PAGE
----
The Synagogue of Freedmen (συναγωγή των Λιβερτίνων) is mentioned in Acts 6:9. The Greek term Freedmen (Λιβερτῖνος) is a loanword from Latin libertini, who were freed slaves. In the Roman world, this was a reference to one’s social status, usually for the purpose of differentiating one from someone who was never a slave. In Acts 6:9 those who belonged to this synagogue together with Cyrenian, Alexandrian, Cilician and Asian Jews argued with Stephen, one of the deacons (servants) in the Jerusalem Assembly. As a result of this theological dispute, Stephen was falsely accused of blasphemy, tried and stoned outside the city (Acts 6:11-7:59). Only a handful of historical references provide clues to the nature and composition of this Synagogue of Freedmen in Jerusalem, producing multiple scholarly theories and speculations.
According to the New Testament, Josephus and rabbinic sources in the first century there were hundreds of synagogues across Israel. (Mark 1:21; Luke 7:1; Acts 9:2; Babylonian Talmud, Ketubot 105a, Tosefta, Sukkah 4.5, Josephus, War 2. 285-290, Life 277, Antiquities XIX. 300). Despite the temple being the central place of worship Jerusalem had many synagogues. The book of Acts mentions one of these Jerusalem synagogues that bears an unusual name.
And Stephen, full of grace and power, did great wonders and signs among the people. Then some of those who belonged to the synagogue of the Freedmen (as it was called), and of the Cyre′nians, and of the Alexandrians, and of those from Cili′cia and Asia, arose and disputed with Stephen. But they could not withstand the wisdom and the Spirit with which he spoke. (Acts 6:8-10 RSV)
In seeking to understand the nature of this Synagogue of Freedmen some scholars focus on the name Freedmen, who could have been Jews taken into slavery by the Romans under Pompey in 63 BC (Philo, Embassy to Gaius 23). The descendants of slaves who were freed were also called Freedmen. It is possible that these freed slaves were proselytes (προσήλυτοι), enslaved non-Jews, who embraced the Jewish way of life. Ancient sources mention thousands of slaves embracing Jewish beliefs (Tacitus, Annals 2, 85, Philo, Embassy to Gaius 155).
The names of the synagogues can refer to the makeup of the language of the congregation, such as “synagogue of the Hebrews”. But there are examples of synagogues being named after their patrons and founders, for example, Synagogue of the Agustans, Agrippans, Herodians. The Synagogue of the Freedmen may have been somehow connected to freed slaves at the time of its establishment, but its membership could have been very different in the 1st century. There is also a less popular opinion, based on ancient Armenian and Syriac commentaries, that the synagogue name did not mention freed slaves, but Libyans, which would make all names in Acts 9:6 geographical locations.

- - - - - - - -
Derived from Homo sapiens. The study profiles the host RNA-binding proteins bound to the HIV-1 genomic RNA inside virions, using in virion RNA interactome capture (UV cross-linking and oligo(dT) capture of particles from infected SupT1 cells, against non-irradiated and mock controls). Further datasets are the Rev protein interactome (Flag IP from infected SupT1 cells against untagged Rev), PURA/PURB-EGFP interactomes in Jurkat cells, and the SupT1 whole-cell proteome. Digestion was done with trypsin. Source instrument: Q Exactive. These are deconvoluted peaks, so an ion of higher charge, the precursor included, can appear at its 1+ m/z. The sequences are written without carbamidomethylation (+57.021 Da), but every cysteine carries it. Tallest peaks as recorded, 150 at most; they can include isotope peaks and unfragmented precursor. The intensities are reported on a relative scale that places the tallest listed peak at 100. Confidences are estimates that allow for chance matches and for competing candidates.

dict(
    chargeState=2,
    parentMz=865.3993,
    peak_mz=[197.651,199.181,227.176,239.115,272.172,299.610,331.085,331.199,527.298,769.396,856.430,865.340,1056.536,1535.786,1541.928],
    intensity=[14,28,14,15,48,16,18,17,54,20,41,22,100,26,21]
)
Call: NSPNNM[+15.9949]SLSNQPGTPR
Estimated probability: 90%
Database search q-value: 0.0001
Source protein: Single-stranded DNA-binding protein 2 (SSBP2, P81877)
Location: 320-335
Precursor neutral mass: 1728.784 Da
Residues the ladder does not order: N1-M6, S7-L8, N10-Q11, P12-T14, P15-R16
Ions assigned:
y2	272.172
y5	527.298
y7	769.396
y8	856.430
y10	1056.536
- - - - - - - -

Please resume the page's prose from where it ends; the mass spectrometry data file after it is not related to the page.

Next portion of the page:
Image: Theodotos Inscription (Wikimedia Commons)
A first-century inscription, discovered by Raymond Weill in 1913-1914 in the lower City of David, confirmed the existence of a Greek-speaking synagogue in Jerusalem. The plaque identifies Theodotus son of Vettenus as a founder, priest and the head of the synagogue. The inscription credits the builder with the construction of ritual baths and a guest house available to travelers. Because Theodotus is a Greek name and Vettenus is a Latin name some scholars (Weill, Clermont-Geneau, Reinach, Vincent and others) theorized that Vettenus was a Freedman, who bore the name of his former master. Other scholars (Safrai, Roth-Gerson, Bruce, Kloppenberg and others) reject this theory and connection of the plaque to the Synagogue of Freedmen mentioned in Acts 6:9 citing lack of tangible evidence.
Despite the scholarly disagreements, there is a general consensus that the Synagogue of Freedmen mentioned in Acts 6:9 was a Greek-speaking synagogue of the first century Hellenized Diaspora Jews. The other groups mentioned in Acts 6:9 (Cyrene, Alexandria, Cilicia and Asia) are all well-known Greek-speaking Jewish Diaspora communities which could have been distinct or a part of this same synagogue. Several Hellenistic Diaspora communities may have shared one facility, making them several synagogues, or gatherings under the same roof. Stephen himself was believed to be one of the Hellenist Jews (Ἑλληνιστής) who spoke and worshiped in Greek. If true, this would explain Stephen’s appointment for service in Acts 6:1-7. However, Hellenistic orientation of the Synagogue of the Freedmen did not make them any less zealous in their beliefs, which is why the synagogue was involved in this conflict in Acts 6:9.